Kenya eyes major port expansion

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A funding boost from the African Development Bank (AfDB) for feasibility studies on Kenya’s Lamu Port development will help advance a key component of the country’s proposed multi-billion-dollar logistics project.

On March 7 the AfDB announced plans to make available a $1.93m grant to fund advisory services and technical support for a full transaction study on the development of Lamu Port. The facility is located 340 km north-east of the Port of Mombasa, which currently serves as Kenya’s primary maritime hub.

Regional gains

The new port represents the cornerstone of a significantly larger infrastructure development, the Lamu Port-South Sudan-Ethiopia Transport (LAPSSET) corridor – a combined road, rail and pipeline network – linking Kenya’s eastern seaboard with its landlocked neighbours. The cost of the total cost of the project has been estimated to be in excess of $24.5bn.

The Lamu Port transaction plan will detail the key factors relating to project financing options, which include defining the feasible transaction structure, funding arrangements and scope, alongside its risks and other factors, according to Benson Thuita, corporate affairs officer for LAPSSET.

Commenting after the AfDB’s announcement, Thuita said that the plan would also outline the investment advantages and bankability of the project. He added that the new port would be instrumental in easing congestion at other hubs in the region, including Kenya’s own Port of Mombasa. The project is also set to benefit from other maritime infrastructure projects already operating in the region, Thuita noted.

“The establishment of such a trans-shipment port at the Lamu site on the Indian Ocean coastline at the time when the Suez Canal is undergoing expansion will also enable the new port to play a significant regional role,” he said.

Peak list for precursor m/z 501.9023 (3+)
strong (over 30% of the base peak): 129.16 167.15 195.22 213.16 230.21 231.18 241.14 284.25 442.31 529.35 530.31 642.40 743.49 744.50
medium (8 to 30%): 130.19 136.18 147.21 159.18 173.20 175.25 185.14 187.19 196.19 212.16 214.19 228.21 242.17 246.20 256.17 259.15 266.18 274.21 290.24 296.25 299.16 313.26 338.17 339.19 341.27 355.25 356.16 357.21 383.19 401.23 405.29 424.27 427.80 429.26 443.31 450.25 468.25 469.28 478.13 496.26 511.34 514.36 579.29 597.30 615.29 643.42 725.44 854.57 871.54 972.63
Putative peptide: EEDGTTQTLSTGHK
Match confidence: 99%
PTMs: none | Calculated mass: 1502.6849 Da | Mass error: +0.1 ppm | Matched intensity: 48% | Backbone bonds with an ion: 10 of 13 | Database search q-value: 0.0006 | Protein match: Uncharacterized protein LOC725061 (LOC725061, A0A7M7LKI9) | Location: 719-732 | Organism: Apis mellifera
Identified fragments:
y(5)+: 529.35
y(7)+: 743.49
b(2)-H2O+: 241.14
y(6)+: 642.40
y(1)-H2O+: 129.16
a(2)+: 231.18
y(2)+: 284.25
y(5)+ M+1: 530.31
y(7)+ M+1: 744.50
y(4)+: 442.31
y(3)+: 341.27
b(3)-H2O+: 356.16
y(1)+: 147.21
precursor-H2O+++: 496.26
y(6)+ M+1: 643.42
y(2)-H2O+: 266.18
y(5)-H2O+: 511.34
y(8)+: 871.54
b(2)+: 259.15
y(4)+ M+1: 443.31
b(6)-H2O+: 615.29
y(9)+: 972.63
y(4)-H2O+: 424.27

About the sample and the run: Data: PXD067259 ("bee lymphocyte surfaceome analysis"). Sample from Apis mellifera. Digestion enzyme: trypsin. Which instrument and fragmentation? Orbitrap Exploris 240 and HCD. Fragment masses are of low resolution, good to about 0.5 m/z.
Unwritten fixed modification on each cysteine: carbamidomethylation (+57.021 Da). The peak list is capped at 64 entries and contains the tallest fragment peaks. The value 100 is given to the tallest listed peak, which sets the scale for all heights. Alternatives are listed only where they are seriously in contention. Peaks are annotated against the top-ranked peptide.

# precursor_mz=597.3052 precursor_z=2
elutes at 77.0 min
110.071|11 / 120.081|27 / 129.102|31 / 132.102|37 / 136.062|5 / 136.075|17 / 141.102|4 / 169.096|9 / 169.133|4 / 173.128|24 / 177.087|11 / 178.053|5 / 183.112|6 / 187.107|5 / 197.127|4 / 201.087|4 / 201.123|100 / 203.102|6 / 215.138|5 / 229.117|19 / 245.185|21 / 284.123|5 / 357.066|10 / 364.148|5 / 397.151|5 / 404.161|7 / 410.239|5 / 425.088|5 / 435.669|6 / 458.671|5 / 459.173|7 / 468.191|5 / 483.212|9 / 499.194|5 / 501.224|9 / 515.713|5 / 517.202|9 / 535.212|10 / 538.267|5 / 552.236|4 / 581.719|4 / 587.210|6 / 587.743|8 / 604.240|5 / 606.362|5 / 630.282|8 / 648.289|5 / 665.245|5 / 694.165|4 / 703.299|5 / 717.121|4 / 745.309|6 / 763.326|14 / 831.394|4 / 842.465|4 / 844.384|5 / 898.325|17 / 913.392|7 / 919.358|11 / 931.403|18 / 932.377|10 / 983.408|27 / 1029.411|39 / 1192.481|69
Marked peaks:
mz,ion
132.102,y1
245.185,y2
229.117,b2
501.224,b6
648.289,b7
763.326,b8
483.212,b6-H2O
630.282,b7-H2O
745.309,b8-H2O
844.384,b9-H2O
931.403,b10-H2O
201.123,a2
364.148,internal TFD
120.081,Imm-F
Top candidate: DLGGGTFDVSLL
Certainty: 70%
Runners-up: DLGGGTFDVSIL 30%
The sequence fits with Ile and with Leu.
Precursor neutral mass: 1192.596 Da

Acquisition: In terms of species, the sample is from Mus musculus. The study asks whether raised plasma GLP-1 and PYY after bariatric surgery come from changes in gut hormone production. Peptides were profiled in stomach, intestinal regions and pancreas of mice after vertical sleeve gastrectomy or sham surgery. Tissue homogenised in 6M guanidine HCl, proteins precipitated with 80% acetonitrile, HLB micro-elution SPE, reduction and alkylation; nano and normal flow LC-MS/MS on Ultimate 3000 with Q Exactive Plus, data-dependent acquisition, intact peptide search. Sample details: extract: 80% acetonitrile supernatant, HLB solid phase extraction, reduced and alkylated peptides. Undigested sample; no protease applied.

The throughput of imports via the expanded Suez link to the west and the markets of Asia to the east is proving to be a major draw for investors keen to meet rising demand in expanding regional economies.

However, Lamu Port’s potential as an export hub is also expected to generate interest among industry players eyeing shipments in the other direction, providing increased access to the agricultural and mineral wealth held by states set to be linked to the facility by LAPSSET.

Building connectivity

According to the project’s blueprint, Lamu Port will house 32 berths, with a projected cargo-handling capacity of 13.5m tonnes by 2020, rising to 23.9m tonnes by 2030.

The Kenyan government has already broken ground on three of the port’s berths, with the first set to be operational by the third quarter of 2018, while the second and third are scheduled to be completed by the end of 2020. Along with the roll-out of the first loading facilities, the initial $689m stage of the development includes extensive dredging to create a deepwater basin, land reclamation, road links and construction work.

The government is looking to the private sector to finance the development of the remaining 29 berths and much of the supporting infrastructure. Its plans include a proposed public-private partnership system based on the build-operate-transfer model.

Potential challenges

However, enthusiasm for the LAPSSET development has dampened recently, influenced by the fall in energy prices, instability in South Sudan and competition from another pipeline running through Tanzania.  

Aside from reducing potential earnings from the pipeline component of the LAPSSET corridor, weaker oil and gas prices also risk weighing on the broader economies of the upstream states, putting revenue projections under pressure. The conflict in South Sudan could also drive down revenue flows, affecting a potential source of energy shipments.

In the longer term, competition for regional trade is likely to become the main challenge faced by Lamu Port. Ethiopia already has a rail link to Djibouti’s main deepwater port, which has a a container-handling capacity of 2m twenty-foot equivalent units (TEUs), while a $1.6bn pipeline project between the two countries is also under development.

A $3.5bn pipeline agreement between Uganda – another target market for the LAPSSET project – and Tanzania may also impact traffic to Lamu Port.

However, plans to focus on dry cargo and energy, rather than containers, would give Lamu an edge on both Mombasa – which is currently Kenya’s largest maritime facility, and is being developed primarily as a container trans-shipment hub – and the port of Djibouti.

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